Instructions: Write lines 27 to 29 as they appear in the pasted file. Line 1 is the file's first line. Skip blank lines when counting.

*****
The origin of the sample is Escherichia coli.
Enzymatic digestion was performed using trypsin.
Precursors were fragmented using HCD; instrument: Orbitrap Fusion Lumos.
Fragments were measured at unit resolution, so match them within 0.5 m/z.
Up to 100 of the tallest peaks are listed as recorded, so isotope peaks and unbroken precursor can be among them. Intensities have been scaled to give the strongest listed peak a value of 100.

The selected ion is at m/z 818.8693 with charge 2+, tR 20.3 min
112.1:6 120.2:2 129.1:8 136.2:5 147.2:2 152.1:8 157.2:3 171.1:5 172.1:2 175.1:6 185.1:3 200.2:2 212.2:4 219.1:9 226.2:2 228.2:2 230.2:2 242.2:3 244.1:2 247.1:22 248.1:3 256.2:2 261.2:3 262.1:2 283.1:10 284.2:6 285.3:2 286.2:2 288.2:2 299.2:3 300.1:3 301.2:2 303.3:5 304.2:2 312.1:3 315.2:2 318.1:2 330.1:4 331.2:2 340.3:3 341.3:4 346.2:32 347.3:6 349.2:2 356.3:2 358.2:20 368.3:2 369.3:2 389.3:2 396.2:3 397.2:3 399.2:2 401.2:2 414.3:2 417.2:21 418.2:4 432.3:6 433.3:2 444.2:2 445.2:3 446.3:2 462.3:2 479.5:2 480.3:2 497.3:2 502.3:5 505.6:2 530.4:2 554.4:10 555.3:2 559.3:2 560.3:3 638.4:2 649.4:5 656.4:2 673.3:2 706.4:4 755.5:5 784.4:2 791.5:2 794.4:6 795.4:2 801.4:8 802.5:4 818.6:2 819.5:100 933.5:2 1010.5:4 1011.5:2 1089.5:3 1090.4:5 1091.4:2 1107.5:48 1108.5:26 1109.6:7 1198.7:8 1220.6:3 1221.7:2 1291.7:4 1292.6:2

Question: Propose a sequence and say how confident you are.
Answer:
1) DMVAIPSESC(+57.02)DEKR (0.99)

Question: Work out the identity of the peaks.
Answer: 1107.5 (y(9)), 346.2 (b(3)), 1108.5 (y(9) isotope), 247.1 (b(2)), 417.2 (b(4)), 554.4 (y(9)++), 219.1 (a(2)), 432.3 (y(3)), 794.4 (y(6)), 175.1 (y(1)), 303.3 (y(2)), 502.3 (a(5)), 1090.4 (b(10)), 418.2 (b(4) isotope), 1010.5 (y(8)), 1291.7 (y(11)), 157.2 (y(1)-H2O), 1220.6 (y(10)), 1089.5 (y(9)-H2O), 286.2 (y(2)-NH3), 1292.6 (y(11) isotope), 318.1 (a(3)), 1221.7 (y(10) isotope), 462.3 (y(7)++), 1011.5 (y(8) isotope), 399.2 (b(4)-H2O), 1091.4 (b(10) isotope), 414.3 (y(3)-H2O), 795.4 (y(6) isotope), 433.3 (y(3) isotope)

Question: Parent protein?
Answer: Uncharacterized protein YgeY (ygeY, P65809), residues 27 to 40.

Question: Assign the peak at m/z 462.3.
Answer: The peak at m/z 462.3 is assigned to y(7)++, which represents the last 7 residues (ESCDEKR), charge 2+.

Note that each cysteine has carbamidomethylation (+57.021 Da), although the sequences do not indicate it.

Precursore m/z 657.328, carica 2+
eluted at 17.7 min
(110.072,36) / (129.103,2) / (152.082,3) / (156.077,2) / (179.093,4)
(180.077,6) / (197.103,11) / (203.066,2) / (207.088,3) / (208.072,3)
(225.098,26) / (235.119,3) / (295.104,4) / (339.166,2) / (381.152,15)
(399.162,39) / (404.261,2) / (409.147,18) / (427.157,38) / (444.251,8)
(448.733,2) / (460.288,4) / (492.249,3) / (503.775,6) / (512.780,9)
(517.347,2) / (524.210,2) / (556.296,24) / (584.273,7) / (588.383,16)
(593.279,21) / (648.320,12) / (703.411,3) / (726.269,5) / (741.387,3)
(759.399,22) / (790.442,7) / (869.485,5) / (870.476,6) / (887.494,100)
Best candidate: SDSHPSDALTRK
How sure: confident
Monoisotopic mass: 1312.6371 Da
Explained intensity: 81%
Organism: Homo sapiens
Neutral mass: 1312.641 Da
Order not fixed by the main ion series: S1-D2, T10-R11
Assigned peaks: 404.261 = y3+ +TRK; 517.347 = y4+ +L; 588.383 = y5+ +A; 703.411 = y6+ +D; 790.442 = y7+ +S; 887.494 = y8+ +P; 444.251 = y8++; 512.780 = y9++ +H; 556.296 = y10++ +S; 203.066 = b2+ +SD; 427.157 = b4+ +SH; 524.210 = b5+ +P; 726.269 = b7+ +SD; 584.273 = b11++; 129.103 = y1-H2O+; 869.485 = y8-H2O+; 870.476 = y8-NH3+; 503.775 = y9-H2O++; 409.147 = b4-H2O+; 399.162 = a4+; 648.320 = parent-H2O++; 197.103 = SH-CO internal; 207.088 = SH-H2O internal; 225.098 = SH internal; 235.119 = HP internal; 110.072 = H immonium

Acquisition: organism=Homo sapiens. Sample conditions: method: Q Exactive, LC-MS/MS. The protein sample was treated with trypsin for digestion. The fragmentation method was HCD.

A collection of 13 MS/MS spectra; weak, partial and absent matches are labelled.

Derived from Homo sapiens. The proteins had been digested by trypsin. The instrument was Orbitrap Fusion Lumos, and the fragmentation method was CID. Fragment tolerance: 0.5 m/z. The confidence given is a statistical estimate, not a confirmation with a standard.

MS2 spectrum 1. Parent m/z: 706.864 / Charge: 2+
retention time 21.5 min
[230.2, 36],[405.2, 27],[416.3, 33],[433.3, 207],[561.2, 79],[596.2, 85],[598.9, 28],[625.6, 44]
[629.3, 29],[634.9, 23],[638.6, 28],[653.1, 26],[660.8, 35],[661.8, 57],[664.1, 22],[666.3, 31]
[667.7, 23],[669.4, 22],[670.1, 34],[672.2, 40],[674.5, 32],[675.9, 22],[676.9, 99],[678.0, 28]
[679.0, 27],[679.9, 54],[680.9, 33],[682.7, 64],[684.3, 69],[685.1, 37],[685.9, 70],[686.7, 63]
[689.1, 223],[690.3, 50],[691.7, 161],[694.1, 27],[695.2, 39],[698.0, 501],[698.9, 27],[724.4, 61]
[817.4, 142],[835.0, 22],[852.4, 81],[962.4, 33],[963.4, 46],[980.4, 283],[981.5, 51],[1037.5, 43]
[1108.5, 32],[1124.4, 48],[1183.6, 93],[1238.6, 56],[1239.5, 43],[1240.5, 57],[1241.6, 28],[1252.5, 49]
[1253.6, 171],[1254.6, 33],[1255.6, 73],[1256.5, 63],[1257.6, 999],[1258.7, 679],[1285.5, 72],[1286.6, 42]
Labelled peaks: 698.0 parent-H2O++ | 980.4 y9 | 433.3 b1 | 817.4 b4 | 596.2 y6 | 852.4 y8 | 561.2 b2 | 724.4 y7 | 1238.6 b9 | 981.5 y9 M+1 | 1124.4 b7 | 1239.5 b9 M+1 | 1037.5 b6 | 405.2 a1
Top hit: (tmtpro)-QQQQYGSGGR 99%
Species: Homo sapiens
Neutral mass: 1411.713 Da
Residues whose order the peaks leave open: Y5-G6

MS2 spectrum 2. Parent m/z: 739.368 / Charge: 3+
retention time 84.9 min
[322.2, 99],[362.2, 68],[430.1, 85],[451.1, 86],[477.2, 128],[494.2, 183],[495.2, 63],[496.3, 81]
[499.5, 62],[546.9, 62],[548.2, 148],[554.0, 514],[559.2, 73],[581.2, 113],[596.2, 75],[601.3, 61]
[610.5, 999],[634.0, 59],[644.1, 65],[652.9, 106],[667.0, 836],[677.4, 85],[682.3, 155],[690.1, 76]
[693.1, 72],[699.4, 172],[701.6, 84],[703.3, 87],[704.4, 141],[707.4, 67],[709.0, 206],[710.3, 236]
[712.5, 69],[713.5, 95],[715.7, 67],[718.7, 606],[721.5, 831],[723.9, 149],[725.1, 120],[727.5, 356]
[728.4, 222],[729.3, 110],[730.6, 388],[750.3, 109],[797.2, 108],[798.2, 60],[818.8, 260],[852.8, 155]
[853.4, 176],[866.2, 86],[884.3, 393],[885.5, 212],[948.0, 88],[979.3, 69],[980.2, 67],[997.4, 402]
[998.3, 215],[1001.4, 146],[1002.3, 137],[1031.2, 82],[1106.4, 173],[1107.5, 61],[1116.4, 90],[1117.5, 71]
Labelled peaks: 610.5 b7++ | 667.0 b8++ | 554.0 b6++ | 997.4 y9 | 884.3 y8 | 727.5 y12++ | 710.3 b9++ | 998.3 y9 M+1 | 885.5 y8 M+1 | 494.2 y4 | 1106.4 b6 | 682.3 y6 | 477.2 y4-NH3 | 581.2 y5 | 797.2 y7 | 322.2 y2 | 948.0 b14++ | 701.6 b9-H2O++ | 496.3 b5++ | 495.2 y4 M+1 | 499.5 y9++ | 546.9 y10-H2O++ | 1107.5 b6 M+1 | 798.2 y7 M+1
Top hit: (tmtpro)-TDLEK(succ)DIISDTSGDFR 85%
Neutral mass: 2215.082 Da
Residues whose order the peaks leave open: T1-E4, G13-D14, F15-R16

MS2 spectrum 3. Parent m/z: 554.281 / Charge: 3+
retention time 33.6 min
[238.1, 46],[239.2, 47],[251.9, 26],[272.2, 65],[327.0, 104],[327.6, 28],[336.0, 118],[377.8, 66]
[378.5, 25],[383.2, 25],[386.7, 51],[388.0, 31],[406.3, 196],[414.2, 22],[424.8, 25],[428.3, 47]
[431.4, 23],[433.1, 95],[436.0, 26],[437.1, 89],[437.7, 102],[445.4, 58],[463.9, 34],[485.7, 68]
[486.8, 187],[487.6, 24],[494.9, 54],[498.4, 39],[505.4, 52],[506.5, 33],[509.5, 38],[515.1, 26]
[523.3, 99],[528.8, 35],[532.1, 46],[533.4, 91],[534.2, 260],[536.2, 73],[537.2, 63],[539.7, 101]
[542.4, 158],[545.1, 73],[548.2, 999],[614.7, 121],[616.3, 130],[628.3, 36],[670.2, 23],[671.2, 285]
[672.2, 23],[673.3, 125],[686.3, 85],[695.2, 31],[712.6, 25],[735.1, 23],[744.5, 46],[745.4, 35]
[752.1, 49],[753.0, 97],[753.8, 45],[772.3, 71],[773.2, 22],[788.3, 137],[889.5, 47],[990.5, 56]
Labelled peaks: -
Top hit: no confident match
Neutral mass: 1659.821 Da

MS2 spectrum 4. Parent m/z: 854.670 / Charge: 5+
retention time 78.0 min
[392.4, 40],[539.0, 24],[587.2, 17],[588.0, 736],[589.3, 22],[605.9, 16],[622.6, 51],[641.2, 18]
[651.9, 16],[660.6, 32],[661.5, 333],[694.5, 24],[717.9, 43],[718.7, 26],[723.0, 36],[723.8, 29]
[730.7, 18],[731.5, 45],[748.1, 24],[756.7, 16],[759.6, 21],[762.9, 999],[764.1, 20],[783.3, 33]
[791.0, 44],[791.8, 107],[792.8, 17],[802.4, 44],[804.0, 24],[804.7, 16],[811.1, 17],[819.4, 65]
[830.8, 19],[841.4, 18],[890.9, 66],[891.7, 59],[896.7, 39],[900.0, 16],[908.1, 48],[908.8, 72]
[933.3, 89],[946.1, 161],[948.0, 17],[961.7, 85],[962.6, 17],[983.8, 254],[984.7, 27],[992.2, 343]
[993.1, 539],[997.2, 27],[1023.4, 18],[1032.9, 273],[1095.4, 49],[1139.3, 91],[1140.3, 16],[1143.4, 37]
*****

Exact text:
(759.399,22) / (790.442,7) / (869.485,5) / (870.476,6) / (887.494,100)
Best candidate: SDSHPSDALTRK
How sure: confident